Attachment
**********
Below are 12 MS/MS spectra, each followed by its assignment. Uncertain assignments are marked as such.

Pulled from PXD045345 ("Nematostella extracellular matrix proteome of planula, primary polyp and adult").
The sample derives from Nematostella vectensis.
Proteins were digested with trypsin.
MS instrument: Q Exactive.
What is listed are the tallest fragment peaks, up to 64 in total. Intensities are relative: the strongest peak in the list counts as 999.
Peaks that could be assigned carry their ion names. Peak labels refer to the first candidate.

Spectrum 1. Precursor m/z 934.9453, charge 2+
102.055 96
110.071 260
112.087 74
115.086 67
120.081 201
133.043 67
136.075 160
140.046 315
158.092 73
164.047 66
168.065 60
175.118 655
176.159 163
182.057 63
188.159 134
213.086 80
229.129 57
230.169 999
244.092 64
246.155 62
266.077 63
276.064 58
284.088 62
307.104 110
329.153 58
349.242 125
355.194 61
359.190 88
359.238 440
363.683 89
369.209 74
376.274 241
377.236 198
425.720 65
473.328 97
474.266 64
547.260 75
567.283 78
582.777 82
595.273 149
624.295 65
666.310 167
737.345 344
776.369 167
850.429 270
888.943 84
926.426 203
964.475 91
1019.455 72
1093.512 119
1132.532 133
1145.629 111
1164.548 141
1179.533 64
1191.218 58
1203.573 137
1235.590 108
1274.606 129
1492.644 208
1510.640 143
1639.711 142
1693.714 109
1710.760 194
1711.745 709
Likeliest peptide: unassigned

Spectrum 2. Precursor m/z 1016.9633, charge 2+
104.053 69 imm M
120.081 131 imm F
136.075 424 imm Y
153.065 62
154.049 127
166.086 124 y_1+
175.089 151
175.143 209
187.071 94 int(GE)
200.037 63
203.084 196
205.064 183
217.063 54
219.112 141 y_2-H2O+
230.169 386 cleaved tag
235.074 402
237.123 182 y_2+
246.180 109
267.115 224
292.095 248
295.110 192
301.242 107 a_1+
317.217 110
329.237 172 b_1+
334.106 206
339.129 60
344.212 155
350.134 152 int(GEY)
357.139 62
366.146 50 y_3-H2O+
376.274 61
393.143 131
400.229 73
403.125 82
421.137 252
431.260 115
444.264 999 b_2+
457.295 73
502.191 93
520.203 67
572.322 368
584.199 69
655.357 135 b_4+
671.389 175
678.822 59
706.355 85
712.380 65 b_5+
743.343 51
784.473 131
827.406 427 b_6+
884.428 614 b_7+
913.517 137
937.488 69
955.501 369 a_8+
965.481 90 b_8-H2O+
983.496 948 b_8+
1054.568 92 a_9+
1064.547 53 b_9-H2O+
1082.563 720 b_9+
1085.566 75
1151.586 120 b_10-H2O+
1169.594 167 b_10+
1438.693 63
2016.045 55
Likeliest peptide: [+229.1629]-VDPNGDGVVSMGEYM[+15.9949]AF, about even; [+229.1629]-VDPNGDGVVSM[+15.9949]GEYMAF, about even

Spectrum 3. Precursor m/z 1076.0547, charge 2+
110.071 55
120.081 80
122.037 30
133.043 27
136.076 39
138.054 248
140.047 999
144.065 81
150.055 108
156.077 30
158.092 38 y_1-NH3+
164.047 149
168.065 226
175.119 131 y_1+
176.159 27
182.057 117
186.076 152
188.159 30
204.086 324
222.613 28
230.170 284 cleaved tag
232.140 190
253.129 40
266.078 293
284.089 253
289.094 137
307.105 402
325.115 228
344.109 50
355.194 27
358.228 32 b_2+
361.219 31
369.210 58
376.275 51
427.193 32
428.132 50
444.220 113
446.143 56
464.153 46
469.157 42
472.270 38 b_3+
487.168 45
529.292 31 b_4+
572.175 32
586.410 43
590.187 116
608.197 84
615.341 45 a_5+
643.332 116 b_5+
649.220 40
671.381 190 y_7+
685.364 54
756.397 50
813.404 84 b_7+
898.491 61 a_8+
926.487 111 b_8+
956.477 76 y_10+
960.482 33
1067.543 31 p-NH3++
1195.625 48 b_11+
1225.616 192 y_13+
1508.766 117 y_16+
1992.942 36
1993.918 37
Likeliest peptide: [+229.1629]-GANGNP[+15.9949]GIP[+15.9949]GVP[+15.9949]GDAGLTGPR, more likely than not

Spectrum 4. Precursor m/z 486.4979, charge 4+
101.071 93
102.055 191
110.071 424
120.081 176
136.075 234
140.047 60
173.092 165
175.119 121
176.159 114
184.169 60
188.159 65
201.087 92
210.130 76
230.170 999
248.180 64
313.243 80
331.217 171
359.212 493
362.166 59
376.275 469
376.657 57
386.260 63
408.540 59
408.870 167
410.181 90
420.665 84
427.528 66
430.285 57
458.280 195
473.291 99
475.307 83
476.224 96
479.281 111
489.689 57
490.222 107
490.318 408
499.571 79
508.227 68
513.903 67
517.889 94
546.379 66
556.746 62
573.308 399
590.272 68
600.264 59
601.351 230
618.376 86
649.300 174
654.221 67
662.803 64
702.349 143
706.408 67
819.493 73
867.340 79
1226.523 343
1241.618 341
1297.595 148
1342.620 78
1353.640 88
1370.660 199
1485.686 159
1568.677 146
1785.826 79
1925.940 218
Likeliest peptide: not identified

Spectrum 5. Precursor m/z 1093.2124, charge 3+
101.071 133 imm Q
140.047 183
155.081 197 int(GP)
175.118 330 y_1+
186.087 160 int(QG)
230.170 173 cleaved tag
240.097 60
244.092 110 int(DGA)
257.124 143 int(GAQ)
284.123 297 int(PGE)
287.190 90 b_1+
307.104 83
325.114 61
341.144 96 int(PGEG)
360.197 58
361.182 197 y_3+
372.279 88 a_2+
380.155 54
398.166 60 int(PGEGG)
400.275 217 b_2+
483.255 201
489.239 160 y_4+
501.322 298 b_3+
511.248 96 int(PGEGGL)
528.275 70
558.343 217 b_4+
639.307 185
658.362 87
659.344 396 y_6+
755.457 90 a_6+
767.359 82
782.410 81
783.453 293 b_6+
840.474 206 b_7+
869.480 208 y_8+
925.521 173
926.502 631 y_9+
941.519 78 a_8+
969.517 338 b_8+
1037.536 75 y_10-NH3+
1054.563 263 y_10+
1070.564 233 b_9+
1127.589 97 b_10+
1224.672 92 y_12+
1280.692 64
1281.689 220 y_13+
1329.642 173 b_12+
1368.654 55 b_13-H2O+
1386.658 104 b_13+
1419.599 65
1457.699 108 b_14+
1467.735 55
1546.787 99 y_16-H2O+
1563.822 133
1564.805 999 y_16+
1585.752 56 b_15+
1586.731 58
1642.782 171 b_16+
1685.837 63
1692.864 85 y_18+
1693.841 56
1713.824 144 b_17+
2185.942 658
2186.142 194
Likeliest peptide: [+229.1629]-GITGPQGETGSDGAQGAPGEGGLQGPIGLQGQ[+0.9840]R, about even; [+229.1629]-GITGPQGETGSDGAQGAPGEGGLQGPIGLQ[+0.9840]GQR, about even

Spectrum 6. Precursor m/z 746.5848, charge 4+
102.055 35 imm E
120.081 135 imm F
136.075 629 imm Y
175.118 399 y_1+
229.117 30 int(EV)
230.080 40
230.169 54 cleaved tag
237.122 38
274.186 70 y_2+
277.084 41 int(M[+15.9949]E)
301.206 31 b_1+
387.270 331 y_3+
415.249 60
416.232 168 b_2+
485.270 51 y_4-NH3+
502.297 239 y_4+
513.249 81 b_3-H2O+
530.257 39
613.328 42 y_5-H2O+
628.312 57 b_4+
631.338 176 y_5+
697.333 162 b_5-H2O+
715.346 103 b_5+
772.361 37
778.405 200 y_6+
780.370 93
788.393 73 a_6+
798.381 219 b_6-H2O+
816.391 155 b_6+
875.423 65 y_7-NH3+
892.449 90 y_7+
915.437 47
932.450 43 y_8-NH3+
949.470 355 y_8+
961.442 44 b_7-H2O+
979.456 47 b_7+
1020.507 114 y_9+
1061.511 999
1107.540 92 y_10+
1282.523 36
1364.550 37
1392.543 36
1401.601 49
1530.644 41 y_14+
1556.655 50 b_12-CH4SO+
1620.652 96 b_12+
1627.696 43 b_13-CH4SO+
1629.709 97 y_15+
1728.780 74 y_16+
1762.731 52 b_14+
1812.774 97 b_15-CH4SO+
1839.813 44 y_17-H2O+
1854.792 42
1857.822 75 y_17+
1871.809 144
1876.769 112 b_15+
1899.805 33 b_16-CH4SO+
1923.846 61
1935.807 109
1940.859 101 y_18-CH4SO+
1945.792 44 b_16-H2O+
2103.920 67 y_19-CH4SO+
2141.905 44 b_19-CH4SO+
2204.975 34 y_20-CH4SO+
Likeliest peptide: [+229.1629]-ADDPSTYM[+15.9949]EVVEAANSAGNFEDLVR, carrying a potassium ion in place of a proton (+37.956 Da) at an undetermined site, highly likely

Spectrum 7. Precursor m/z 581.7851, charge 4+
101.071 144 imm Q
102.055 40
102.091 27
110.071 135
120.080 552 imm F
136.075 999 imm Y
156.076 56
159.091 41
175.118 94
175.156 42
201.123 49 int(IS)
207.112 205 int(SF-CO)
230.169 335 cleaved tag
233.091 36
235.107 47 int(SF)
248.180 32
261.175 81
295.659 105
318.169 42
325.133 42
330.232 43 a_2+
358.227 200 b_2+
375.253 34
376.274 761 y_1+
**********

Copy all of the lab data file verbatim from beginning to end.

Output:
Below are 12 MS/MS spectra, each followed by its assignment. Uncertain assignments are marked as such.

Pulled from PXD045345 ("Nematostella extracellular matrix proteome of planula, primary polyp and adult").
The sample derives from Nematostella vectensis.
Proteins were digested with trypsin.
MS instrument: Q Exactive.
What is listed are the tallest fragment peaks, up to 64 in total. Intensities are relative: the strongest peak in the list counts as 999.
Peaks that could be assigned carry their ion names. Peak labels refer to the first candidate.

Spectrum 1. Precursor m/z 934.9453, charge 2+
102.055 96
110.071 260
112.087 74
115.086 67
120.081 201
133.043 67
136.075 160
140.046 315
158.092 73
164.047 66
168.065 60
175.118 655
176.159 163
182.057 63
188.159 134
213.086 80
229.129 57
230.169 999
244.092 64
246.155 62
266.077 63
276.064 58
284.088 62
307.104 110
329.153 58
349.242 125
355.194 61
359.190 88
359.238 440
363.683 89
369.209 74
376.274 241
377.236 198
425.720 65
473.328 97
474.266 64
547.260 75
567.283 78
582.777 82
595.273 149
624.295 65
666.310 167
737.345 344
776.369 167
850.429 270
888.943 84
926.426 203
964.475 91
1019.455 72
1093.512 119
1132.532 133
1145.629 111
1164.548 141
1179.533 64
1191.218 58
1203.573 137
1235.590 108
1274.606 129
1492.644 208
1510.640 143
1639.711 142
1693.714 109
1710.760 194
1711.745 709
Likeliest peptide: unassigned

Spectrum 2. Precursor m/z 1016.9633, charge 2+
104.053 69 imm M
120.081 131 imm F
136.075 424 imm Y
153.065 62
154.049 127
166.086 124 y_1+
175.089 151
175.143 209
187.071 94 int(GE)
200.037 63
203.084 196
205.064 183
217.063 54
219.112 141 y_2-H2O+
230.169 386 cleaved tag
235.074 402
237.123 182 y_2+
246.180 109
267.115 224
292.095 248
295.110 192
301.242 107 a_1+
317.217 110
329.237 172 b_1+
334.106 206
339.129 60
344.212 155
350.134 152 int(GEY)
357.139 62
366.146 50 y_3-H2O+
376.274 61
393.143 131
400.229 73
403.125 82
421.137 252
431.260 115
444.264 999 b_2+
457.295 73
502.191 93
520.203 67
572.322 368
584.199 69
655.357 135 b_4+
671.389 175
678.822 59
706.355 85
712.380 65 b_5+
743.343 51
784.473 131
827.406 427 b_6+
884.428 614 b_7+
913.517 137
937.488 69
955.501 369 a_8+
965.481 90 b_8-H2O+
983.496 948 b_8+
1054.568 92 a_9+
1064.547 53 b_9-H2O+
1082.563 720 b_9+
1085.566 75
1151.586 120 b_10-H2O+
1169.594 167 b_10+
1438.693 63
2016.045 55
Likeliest peptide: [+229.1629]-VDPNGDGVVSMGEYM[+15.9949]AF, about even; [+229.1629]-VDPNGDGVVSM[+15.9949]GEYMAF, about even

Spectrum 3. Precursor m/z 1076.0547, charge 2+
110.071 55
120.081 80
122.037 30
133.043 27
136.076 39
138.054 248
140.047 999
144.065 81
150.055 108
156.077 30
158.092 38 y_1-NH3+
164.047 149
168.065 226
175.119 131 y_1+
176.159 27
182.057 117
186.076 152
188.159 30
204.086 324
222.613 28
230.170 284 cleaved tag
232.140 190
253.129 40
266.078 293
284.089 253
289.094 137
307.105 402
325.115 228
344.109 50
355.194 27
358.228 32 b_2+
361.219 31
369.210 58
376.275 51
427.193 32
428.132 50
444.220 113
446.143 56
464.153 46
469.157 42
472.270 38 b_3+
487.168 45
529.292 31 b_4+
572.175 32
586.410 43
590.187 116
608.197 84
615.341 45 a_5+
643.332 116 b_5+
649.220 40
671.381 190 y_7+
685.364 54
756.397 50
813.404 84 b_7+
898.491 61 a_8+
926.487 111 b_8+
956.477 76 y_10+
960.482 33
1067.543 31 p-NH3++
1195.625 48 b_11+
1225.616 192 y_13+
1508.766 117 y_16+
1992.942 36
1993.918 37
Likeliest peptide: [+229.1629]-GANGNP[+15.9949]GIP[+15.9949]GVP[+15.9949]GDAGLTGPR, more likely than not

Spectrum 4. Precursor m/z 486.4979, charge 4+
101.071 93
102.055 191
110.071 424
120.081 176
136.075 234
140.047 60
173.092 165
175.119 121
176.159 114
184.169 60
188.159 65
201.087 92
210.130 76
230.170 999
248.180 64
313.243 80
331.217 171
359.212 493
362.166 59
376.275 469
376.657 57
386.260 63
408.540 59
408.870 167
410.181 90
420.665 84
427.528 66
430.285 57
458.280 195
473.291 99
475.307 83
476.224 96
479.281 111
489.689 57
490.222 107
490.318 408
499.571 79
508.227 68
513.903 67
517.889 94
546.379 66
556.746 62
573.308 399
590.272 68
600.264 59
601.351 230
618.376 86
649.300 174
654.221 67
662.803 64
702.349 143
706.408 67
819.493 73
867.340 79
1226.523 343
1241.618 341
1297.595 148
1342.620 78
1353.640 88
1370.660 199
1485.686 159
1568.677 146
1785.826 79
1925.940 218
Likeliest peptide: not identified

Spectrum 5. Precursor m/z 1093.2124, charge 3+
101.071 133 imm Q
140.047 183
155.081 197 int(GP)
175.118 330 y_1+
186.087 160 int(QG)
230.170 173 cleaved tag
240.097 60
244.092 110 int(DGA)
257.124 143 int(GAQ)
284.123 297 int(PGE)
287.190 90 b_1+
307.104 83
325.114 61
341.144 96 int(PGEG)
360.197 58
361.182 197 y_3+
372.279 88 a_2+
380.155 54
398.166 60 int(PGEGG)
400.275 217 b_2+
483.255 201
489.239 160 y_4+
501.322 298 b_3+
511.248 96 int(PGEGGL)
528.275 70
558.343 217 b_4+
639.307 185
658.362 87
659.344 396 y_6+
755.457 90 a_6+
767.359 82
782.410 81
783.453 293 b_6+
840.474 206 b_7+
869.480 208 y_8+
925.521 173
926.502 631 y_9+
941.519 78 a_8+
969.517 338 b_8+
1037.536 75 y_10-NH3+
1054.563 263 y_10+
1070.564 233 b_9+
1127.589 97 b_10+
1224.672 92 y_12+
1280.692 64
1281.689 220 y_13+
1329.642 173 b_12+
1368.654 55 b_13-H2O+
1386.658 104 b_13+
1419.599 65
1457.699 108 b_14+
1467.735 55
1546.787 99 y_16-H2O+
1563.822 133
1564.805 999 y_16+
1585.752 56 b_15+
1586.731 58
1642.782 171 b_16+
1685.837 63
1692.864 85 y_18+
1693.841 56
1713.824 144 b_17+
2185.942 658
2186.142 194
Likeliest peptide: [+229.1629]-GITGPQGETGSDGAQGAPGEGGLQGPIGLQGQ[+0.9840]R, about even; [+229.1629]-GITGPQGETGSDGAQGAPGEGGLQGPIGLQ[+0.9840]GQR, about even

Spectrum 6. Precursor m/z 746.5848, charge 4+
102.055 35 imm E
120.081 135 imm F
136.075 629 imm Y
175.118 399 y_1+
229.117 30 int(EV)
230.080 40
230.169 54 cleaved tag
237.122 38
274.186 70 y_2+
277.084 41 int(M[+15.9949]E)
301.206 31 b_1+
387.270 331 y_3+
415.249 60
416.232 168 b_2+
485.270 51 y_4-NH3+
502.297 239 y_4+
513.249 81 b_3-H2O+
530.257 39
613.328 42 y_5-H2O+
628.312 57 b_4+
631.338 176 y_5+
697.333 162 b_5-H2O+
715.346 103 b_5+
772.361 37
778.405 200 y_6+
780.370 93
788.393 73 a_6+
798.381 219 b_6-H2O+
816.391 155 b_6+
875.423 65 y_7-NH3+
892.449 90 y_7+
915.437 47
932.450 43 y_8-NH3+
949.470 355 y_8+
961.442 44 b_7-H2O+
979.456 47 b_7+
1020.507 114 y_9+
1061.511 999
1107.540 92 y_10+
1282.523 36
1364.550 37
1392.543 36
1401.601 49
1530.644 41 y_14+
1556.655 50 b_12-CH4SO+
1620.652 96 b_12+
1627.696 43 b_13-CH4SO+
1629.709 97 y_15+
1728.780 74 y_16+
1762.731 52 b_14+
1812.774 97 b_15-CH4SO+
1839.813 44 y_17-H2O+
1854.792 42
1857.822 75 y_17+
1871.809 144
1876.769 112 b_15+
1899.805 33 b_16-CH4SO+
1923.846 61
1935.807 109
1940.859 101 y_18-CH4SO+
1945.792 44 b_16-H2O+
2103.920 67 y_19-CH4SO+
2141.905 44 b_19-CH4SO+
2204.975 34 y_20-CH4SO+
Likeliest peptide: [+229.1629]-ADDPSTYM[+15.9949]EVVEAANSAGNFEDLVR, carrying a potassium ion in place of a proton (+37.956 Da) at an undetermined site, highly likely

Spectrum 7. Precursor m/z 581.7851, charge 4+
101.071 144 imm Q
102.055 40
102.091 27
110.071 135
120.080 552 imm F
136.075 999 imm Y
156.076 56
159.091 41
175.118 94
175.156 42
201.123 49 int(IS)
207.112 205 int(SF-CO)
230.169 335 cleaved tag
233.091 36
235.107 47 int(SF)
248.180 32
261.175 81
295.659 105
318.169 42
325.133 42
330.232 43 a_2+
358.227 200 b_2+
375.253 34
376.274 761 y_1+